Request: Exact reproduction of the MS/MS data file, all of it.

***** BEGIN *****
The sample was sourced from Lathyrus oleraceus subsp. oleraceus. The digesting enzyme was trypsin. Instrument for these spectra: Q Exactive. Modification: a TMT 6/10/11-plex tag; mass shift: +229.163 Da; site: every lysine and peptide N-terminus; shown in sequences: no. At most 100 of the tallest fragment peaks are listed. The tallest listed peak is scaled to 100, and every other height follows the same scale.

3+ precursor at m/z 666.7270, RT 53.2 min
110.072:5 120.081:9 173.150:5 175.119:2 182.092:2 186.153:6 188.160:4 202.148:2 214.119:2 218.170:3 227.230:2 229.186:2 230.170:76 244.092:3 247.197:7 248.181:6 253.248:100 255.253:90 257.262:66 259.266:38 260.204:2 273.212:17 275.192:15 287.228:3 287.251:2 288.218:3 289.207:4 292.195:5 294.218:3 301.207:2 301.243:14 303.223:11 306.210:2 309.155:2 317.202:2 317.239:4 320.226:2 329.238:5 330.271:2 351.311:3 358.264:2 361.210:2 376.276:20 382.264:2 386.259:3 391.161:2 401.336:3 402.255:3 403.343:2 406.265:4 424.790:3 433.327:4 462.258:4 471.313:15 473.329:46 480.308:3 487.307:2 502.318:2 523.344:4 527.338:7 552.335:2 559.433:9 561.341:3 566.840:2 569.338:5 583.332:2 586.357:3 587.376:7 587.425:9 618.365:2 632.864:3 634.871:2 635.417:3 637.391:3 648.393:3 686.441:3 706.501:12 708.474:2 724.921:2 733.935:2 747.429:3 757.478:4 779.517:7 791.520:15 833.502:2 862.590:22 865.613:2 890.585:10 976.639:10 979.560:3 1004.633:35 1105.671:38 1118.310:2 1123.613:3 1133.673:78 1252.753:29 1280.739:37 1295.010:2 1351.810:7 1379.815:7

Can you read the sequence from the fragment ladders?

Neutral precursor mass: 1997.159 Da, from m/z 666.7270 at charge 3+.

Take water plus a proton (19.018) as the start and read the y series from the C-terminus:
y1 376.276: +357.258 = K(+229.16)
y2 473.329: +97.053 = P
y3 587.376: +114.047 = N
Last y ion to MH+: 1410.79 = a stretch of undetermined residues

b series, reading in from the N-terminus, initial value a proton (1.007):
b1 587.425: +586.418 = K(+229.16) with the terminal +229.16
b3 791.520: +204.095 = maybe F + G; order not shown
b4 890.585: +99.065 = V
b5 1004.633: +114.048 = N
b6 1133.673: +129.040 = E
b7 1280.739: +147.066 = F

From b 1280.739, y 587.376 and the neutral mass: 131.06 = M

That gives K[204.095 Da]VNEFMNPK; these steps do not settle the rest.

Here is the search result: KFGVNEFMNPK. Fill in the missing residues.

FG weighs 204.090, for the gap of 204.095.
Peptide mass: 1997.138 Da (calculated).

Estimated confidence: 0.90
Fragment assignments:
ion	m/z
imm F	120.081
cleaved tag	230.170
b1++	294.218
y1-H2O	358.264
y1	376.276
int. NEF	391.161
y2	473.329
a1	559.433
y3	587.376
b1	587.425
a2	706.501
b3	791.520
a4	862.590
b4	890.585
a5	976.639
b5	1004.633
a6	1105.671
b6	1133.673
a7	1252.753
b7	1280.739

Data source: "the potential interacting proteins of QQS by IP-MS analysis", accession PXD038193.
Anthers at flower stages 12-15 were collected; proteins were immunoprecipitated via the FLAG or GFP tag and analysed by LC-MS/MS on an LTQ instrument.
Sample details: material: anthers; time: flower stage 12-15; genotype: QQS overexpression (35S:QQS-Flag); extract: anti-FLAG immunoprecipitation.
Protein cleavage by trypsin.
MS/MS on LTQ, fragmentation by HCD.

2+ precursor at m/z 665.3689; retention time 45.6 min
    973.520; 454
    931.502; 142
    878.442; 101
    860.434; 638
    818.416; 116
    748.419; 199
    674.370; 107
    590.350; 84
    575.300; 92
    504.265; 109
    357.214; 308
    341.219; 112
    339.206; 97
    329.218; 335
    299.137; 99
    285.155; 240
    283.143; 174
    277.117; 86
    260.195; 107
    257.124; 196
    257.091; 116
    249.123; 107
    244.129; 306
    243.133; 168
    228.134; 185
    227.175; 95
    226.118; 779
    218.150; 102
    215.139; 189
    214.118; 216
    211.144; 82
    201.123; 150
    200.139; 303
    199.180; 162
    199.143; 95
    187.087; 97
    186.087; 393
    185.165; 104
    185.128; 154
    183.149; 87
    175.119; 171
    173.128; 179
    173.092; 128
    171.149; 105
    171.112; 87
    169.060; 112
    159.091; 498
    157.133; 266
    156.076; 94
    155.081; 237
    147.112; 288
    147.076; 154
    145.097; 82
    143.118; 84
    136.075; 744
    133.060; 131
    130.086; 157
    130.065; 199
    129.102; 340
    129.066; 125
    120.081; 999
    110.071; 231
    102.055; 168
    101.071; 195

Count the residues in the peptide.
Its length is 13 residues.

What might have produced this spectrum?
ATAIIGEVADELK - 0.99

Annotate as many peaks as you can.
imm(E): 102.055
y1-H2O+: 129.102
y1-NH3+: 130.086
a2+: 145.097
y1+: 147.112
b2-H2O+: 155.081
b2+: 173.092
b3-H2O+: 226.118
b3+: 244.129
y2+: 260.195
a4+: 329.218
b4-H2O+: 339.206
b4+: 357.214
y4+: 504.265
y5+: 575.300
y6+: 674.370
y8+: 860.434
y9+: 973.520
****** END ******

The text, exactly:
The sample was sourced from Lathyrus oleraceus subsp. oleraceus. The digesting enzyme was trypsin. Instrument for these spectra: Q Exactive. Modification: a TMT 6/10/11-plex tag; mass shift: +229.163 Da; site: every lysine and peptide N-terminus; shown in sequences: no. At most 100 of the tallest fragment peaks are listed. The tallest listed peak is scaled to 100, and every other height follows the same scale.

3+ precursor at m/z 666.7270, RT 53.2 min
110.072:5 120.081:9 173.150:5 175.119:2 182.092:2 186.153:6 188.160:4 202.148:2 214.119:2 218.170:3 227.230:2 229.186:2 230.170:76 244.092:3 247.197:7 248.181:6 253.248:100 255.253:90 257.262:66 259.266:38 260.204:2 273.212:17 275.192:15 287.228:3 287.251:2 288.218:3 289.207:4 292.195:5 294.218:3 301.207:2 301.243:14 303.223:11 306.210:2 309.155:2 317.202:2 317.239:4 320.226:2 329.238:5 330.271:2 351.311:3 358.264:2 361.210:2 376.276:20 382.264:2 386.259:3 391.161:2 401.336:3 402.255:3 403.343:2 406.265:4 424.790:3 433.327:4 462.258:4 471.313:15 473.329:46 480.308:3 487.307:2 502.318:2 523.344:4 527.338:7 552.335:2 559.433:9 561.341:3 566.840:2 569.338:5 583.332:2 586.357:3 587.376:7 587.425:9 618.365:2 632.864:3 634.871:2 635.417:3 637.391:3 648.393:3 686.441:3 706.501:12 708.474:2 724.921:2 733.935:2 747.429:3 757.478:4 779.517:7 791.520:15 833.502:2 862.590:22 865.613:2 890.585:10 976.639:10 979.560:3 1004.633:35 1105.671:38 1118.310:2 1123.613:3 1133.673:78 1252.753:29 1280.739:37 1295.010:2 1351.810:7 1379.815:7

Can you read the sequence from the fragment ladders?

Neutral precursor mass: 1997.159 Da, from m/z 666.7270 at charge 3+.

Take water plus a proton (19.018) as the start and read the y series from the C-terminus:
y1 376.276: +357.258 = K(+229.16)
y2 473.329: +97.053 = P
y3 587.376: +114.047 = N
Last y ion to MH+: 1410.79 = a stretch of undetermined residues

b series, reading in from the N-terminus, initial value a proton (1.007):
b1 587.425: +586.418 = K(+229.16) with the terminal +229.16
b3 791.520: +204.095 = maybe F + G; order not shown
b4 890.585: +99.065 = V
b5 1004.633: +114.048 = N
b6 1133.673: +129.040 = E
b7 1280.739: +147.066 = F

From b 1280.739, y 587.376 and the neutral mass: 131.06 = M

That gives K[204.095 Da]VNEFMNPK; these steps do not settle the rest.

Here is the search result: KFGVNEFMNPK. Fill in the missing residues.

FG weighs 204.090, for the gap of 204.095.
Peptide mass: 1997.138 Da (calculated).

Estimated confidence: 0.90
Fragment assignments:
ion	m/z
imm F	120.081
cleaved tag	230.170
b1++	294.218
y1-H2O	358.264
y1	376.276
int. NEF	391.161
y2	473.329
a1	559.433
y3	587.376
b1	587.425
a2	706.501
b3	791.520
a4	862.590
b4	890.585
a5	976.639
b5	1004.633
a6	1105.671
b6	1133.673
a7	1252.753
b7	1280.739

Data source: "the potential interacting proteins of QQS by IP-MS analysis", accession PXD038193.
Anthers at flower stages 12-15 were collected; proteins were immunoprecipitated via the FLAG or GFP tag and analysed by LC-MS/MS on an LTQ instrument.
Sample details: material: anthers; time: flower stage 12-15; genotype: QQS overexpression (35S:QQS-Flag); extract: anti-FLAG immunoprecipitation.
Protein cleavage by trypsin.
MS/MS on LTQ, fragmentation by HCD.

2+ precursor at m/z 665.3689; retention time 45.6 min
    973.520; 454
    931.502; 142
    878.442; 101
    860.434; 638
    818.416; 116
    748.419; 199
    674.370; 107
    590.350; 84
    575.300; 92
    504.265; 109
    357.214; 308
    341.219; 112
    339.206; 97
    329.218; 335
    299.137; 99
    285.155; 240
    283.143; 174
    277.117; 86
    260.195; 107
    257.124; 196
    257.091; 116
    249.123; 107
    244.129; 306
    243.133; 168
    228.134; 185
    227.175; 95
    226.118; 779
    218.150; 102
    215.139; 189
    214.118; 216
    211.144; 82
    201.123; 150
    200.139; 303
    199.180; 162
    199.143; 95
    187.087; 97
    186.087; 393
    185.165; 104
    185.128; 154
    183.149; 87
    175.119; 171
    173.128; 179
    173.092; 128
    171.149; 105
    171.112; 87
    169.060; 112
    159.091; 498
    157.133; 266
    156.076; 94
    155.081; 237
    147.112; 288
    147.076; 154
    145.097; 82
    143.118; 84
    136.075; 744
    133.060; 131
    130.086; 157
    130.065; 199
    129.102; 340
    129.066; 125
    120.081; 999
    110.071; 231
    102.055; 168
    101.071; 195

Count the residues in the peptide.
Its length is 13 residues.

What might have produced this spectrum?
ATAIIGEVADELK - 0.99

Annotate as many peaks as you can.
imm(E): 102.055
y1-H2O+: 129.102
y1-NH3+: 130.086
a2+: 145.097
y1+: 147.112
b2-H2O+: 155.081
b2+: 173.092
b3-H2O+: 226.118
b3+: 244.129
y2+: 260.195
a4+: 329.218
b4-H2O+: 339.206
b4+: 357.214
y4+: 504.265
y5+: 575.300
y6+: 674.370
y8+: 860.434
y9+: 973.520